Th 163278

The ideal dental assistant

Nov. 1, 2004
The quality of service the dental assistant provides reflects the difference between a mediocre practice and an outstanding one.

by Priya D. Kothari, DMD

The dental assistant is the most critical link between the patient and the dentist before, during, and after treatment. The person in this position plays a principal role in the successful delivery of treatment. What makes an ideal dental assistant? How are strengths and weaknesses assessed? How do you identify the gaps in his or her performance? Finally, what action can be taken to address and close those gaps?

The ability of the dental assistant to anticipate the needs of the dentist in any procedure — and to act promptly on them — is a key factor that allows an office to increase its speed in treating patients without compromising the quality of care. After all, efficiency is very important in the practice of dentistry. Since dentistry is undeniably a customer-oriented business, it behooves all practice members to work as a team. This approach provides patients with high quality services at an efficient rate that allows an increase in overall productivity. The quality of service the dental assistant provides — no matter what the patient load per day — reflects the difference between a mediocre practice and an outstanding one.

Since dental assistants' varied responsibilities are paramount in determining the success of the office, it is vital to have employees who consider themselves to be professionals and are interested in their careers. They must be willing to increase their knowledge base through continuing education, challenging opportunities, and involvement in dental-assisting professional organizations. Although responsibilities will differ from practice to practice — and even within the practice — a dental assistant's functions can be grouped into five sections. These sections follow the flow of activities in the typical dental office.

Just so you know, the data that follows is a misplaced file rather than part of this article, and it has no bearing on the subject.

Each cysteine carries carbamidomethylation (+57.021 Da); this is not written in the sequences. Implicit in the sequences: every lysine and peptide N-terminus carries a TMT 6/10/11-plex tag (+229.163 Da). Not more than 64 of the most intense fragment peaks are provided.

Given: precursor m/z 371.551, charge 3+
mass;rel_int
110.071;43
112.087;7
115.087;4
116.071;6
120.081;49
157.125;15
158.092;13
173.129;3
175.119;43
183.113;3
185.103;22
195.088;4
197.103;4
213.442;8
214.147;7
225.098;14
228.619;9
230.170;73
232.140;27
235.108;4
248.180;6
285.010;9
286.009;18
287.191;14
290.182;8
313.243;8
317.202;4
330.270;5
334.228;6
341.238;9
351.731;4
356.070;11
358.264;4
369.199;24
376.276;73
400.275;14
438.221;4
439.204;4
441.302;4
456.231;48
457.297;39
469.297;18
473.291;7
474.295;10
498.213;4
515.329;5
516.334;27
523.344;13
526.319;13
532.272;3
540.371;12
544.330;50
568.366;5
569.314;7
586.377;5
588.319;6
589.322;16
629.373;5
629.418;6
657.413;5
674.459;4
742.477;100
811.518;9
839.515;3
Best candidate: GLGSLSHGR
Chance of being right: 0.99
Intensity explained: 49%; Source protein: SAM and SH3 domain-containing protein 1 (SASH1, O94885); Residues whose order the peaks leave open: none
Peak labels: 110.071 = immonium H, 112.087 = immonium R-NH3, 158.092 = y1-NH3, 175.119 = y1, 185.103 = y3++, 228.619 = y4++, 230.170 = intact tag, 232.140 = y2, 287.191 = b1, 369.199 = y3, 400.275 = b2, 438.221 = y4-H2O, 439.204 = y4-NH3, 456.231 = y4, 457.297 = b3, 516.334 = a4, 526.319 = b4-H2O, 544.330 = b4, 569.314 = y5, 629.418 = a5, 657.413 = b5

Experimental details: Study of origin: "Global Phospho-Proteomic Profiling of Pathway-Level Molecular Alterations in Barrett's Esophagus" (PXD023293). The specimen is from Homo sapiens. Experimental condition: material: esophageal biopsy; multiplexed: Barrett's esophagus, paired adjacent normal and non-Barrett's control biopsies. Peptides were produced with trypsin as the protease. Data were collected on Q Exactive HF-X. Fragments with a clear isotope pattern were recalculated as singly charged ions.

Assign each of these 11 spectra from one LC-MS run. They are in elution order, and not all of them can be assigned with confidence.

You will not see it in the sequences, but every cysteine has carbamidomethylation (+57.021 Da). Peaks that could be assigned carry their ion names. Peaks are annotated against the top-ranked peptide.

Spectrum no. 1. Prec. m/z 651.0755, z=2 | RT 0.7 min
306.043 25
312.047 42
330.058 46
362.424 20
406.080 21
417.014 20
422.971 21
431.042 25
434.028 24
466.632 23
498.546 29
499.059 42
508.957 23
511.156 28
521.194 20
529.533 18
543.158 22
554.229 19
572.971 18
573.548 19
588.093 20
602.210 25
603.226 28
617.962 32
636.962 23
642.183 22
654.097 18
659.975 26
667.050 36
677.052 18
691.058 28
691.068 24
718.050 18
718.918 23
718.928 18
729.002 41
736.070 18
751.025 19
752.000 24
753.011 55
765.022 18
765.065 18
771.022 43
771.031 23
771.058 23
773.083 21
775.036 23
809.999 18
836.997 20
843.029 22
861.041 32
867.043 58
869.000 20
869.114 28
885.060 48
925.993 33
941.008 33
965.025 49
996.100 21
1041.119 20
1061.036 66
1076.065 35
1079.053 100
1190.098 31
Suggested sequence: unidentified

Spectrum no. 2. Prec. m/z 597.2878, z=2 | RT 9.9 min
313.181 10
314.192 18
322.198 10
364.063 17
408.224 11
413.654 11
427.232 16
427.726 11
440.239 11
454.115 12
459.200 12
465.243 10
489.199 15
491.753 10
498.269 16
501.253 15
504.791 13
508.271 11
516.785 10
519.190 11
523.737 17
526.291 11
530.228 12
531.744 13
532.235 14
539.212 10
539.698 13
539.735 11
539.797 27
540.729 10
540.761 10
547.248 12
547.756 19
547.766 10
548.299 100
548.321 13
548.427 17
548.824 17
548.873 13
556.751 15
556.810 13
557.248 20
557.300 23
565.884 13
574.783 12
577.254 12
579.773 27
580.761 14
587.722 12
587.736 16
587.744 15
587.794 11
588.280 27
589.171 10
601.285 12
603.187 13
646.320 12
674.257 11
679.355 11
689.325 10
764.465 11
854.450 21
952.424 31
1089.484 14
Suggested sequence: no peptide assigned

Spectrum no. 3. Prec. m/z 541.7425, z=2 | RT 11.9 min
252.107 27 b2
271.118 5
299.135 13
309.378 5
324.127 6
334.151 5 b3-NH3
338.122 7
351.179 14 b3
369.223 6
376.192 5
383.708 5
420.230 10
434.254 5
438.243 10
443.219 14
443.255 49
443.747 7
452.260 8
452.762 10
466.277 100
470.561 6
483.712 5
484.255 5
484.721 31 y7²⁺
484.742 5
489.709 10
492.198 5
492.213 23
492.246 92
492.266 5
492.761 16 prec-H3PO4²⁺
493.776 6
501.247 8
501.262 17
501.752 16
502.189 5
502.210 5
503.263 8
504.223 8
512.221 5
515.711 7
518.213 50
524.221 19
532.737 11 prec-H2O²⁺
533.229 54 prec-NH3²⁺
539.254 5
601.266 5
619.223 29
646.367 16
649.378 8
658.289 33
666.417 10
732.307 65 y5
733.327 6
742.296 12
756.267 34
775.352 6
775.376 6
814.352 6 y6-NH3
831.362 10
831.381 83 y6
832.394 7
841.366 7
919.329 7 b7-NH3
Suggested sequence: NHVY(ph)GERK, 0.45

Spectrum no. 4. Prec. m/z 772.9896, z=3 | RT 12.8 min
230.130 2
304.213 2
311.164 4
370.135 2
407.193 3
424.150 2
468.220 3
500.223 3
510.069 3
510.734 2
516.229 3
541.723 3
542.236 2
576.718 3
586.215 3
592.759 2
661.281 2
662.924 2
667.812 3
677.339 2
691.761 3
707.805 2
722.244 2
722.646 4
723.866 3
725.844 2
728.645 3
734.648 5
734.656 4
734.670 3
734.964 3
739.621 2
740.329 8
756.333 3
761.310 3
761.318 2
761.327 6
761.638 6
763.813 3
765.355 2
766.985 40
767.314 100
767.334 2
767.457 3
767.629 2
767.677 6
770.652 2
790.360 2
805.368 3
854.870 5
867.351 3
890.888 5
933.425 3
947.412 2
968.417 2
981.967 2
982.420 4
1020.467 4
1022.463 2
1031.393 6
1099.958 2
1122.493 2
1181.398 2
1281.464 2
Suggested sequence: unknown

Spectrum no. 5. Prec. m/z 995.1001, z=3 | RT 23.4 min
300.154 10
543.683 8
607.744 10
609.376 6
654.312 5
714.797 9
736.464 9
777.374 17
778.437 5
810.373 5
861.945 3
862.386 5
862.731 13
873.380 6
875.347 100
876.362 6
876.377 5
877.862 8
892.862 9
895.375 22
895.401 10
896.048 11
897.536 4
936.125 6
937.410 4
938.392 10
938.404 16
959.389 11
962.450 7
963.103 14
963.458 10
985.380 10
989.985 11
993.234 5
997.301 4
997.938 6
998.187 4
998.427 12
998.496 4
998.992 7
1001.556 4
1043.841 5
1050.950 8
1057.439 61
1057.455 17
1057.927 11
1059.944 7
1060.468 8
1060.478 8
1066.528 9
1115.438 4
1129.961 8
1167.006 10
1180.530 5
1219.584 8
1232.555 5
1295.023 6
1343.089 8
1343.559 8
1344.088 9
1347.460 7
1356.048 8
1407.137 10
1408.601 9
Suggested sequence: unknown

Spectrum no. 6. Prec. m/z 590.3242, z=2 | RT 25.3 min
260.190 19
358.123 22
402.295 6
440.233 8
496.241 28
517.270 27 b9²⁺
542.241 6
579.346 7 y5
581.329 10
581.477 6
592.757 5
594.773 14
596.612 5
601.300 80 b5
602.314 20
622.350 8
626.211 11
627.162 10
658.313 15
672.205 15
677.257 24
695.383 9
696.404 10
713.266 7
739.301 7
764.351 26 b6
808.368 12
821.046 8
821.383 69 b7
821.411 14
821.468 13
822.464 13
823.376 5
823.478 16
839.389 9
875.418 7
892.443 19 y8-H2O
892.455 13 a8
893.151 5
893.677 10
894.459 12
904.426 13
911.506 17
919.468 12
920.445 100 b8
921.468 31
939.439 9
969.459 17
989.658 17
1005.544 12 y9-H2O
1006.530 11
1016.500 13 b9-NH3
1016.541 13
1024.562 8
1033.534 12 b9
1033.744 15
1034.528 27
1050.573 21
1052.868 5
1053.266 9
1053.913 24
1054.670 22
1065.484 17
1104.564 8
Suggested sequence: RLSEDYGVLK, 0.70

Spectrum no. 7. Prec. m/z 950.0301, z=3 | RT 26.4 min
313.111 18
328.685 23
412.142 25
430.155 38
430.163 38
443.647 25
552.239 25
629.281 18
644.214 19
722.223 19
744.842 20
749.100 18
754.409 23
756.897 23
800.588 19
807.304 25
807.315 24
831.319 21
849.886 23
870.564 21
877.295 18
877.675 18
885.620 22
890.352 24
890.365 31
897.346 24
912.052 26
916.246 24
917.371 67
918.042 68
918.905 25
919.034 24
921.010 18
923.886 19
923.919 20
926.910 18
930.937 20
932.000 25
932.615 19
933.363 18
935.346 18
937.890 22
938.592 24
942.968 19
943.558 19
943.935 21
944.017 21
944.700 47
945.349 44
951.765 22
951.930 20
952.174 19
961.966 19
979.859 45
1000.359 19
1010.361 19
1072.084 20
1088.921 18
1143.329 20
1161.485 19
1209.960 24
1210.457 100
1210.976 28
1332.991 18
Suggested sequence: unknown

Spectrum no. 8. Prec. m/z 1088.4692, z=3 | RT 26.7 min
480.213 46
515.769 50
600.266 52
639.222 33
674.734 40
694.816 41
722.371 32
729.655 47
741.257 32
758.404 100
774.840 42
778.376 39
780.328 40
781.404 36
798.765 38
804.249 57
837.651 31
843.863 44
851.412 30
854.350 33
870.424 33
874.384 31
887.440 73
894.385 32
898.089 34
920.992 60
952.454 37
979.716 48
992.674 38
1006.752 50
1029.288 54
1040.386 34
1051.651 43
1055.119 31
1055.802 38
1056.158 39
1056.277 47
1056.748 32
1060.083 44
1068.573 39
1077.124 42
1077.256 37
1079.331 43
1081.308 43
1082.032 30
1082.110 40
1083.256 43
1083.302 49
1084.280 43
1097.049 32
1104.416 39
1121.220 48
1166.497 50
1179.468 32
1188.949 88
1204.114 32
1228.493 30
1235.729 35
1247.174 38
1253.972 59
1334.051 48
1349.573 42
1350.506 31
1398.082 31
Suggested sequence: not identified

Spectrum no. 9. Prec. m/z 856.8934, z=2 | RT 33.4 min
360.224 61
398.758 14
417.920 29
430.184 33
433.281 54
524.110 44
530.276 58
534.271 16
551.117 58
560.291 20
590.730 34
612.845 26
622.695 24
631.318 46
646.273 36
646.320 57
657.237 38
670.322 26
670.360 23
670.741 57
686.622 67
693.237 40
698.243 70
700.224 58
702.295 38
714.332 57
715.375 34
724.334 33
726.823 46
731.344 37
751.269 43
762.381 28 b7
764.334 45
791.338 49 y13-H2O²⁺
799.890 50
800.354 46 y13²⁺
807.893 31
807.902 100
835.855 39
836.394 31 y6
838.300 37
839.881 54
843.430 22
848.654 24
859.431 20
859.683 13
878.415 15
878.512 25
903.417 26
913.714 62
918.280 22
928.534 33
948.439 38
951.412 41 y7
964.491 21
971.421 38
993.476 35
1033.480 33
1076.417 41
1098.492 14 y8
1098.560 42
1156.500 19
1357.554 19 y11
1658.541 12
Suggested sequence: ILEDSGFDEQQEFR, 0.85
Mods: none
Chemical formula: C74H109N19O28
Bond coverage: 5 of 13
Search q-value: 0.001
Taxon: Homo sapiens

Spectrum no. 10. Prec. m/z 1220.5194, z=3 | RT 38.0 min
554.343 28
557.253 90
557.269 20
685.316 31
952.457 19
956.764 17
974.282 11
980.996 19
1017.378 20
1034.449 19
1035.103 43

1) Prior to patient arrival
2) When the patient arrives
3) When the doctor arrives and treatment begins
4) When the patient is ready to leave
5) Always — a part of professionalism, ethics, and teamwork

A generic checklist has been designed to help you assess the skills needed to transform the average dental assistant into an outstanding contributor to any practice. This checklist can be adapted and modified to suit the policies and practices of any office.

Mark "yes" (Y) in the box to the left of each statement under each of the five categories if they are followed diligently and performed regularly. Mark "no" (N) if they are not. Check the "yes" score after completing the checklist and recommend actions for improvement at the end.

1. Prior to patient arrival

• Have patient chart readily available and in treatment room with X-rays mounted for review.

• Treatment room should be set up for procedure to be performed with appropriate armamentarium. (Check what treatment is planned for each visit by reviewing the patient's chart ahead of time.)
Standard requirement: Personal protection equipment (PPE), high volume evacuator (HVE), air/water syringe, basic instruments, high/slow-speed handpieces, and burs.
Procedures: Amalgam/composite restorations, fixed and removable prosthetics, root canal therapy, extractions, child prophies, scaling and root-planing, and impressions.

• Ensure personal appearance and treatment room appearance are presentable and clean! Follow OSHA guidelines. Keep in mind that a health service is being provided, and in order for the informed consumer to "buy" the service, it is imperative that cleanliness, neatness, and office organization are marketed.

2. When the patient arrives

• Inform patient and front desk if doctor is running behind schedule. Invite patient into the operatory and make him or her comfortable. Confirm patient chart/X-rays correspond to the patient in the chair. Verify the date of the patient's last visit, and note any changes in insurance status.
• Update patient's medical history, take blood pressure if needed, and review whether antibiotic prophylaxis is required.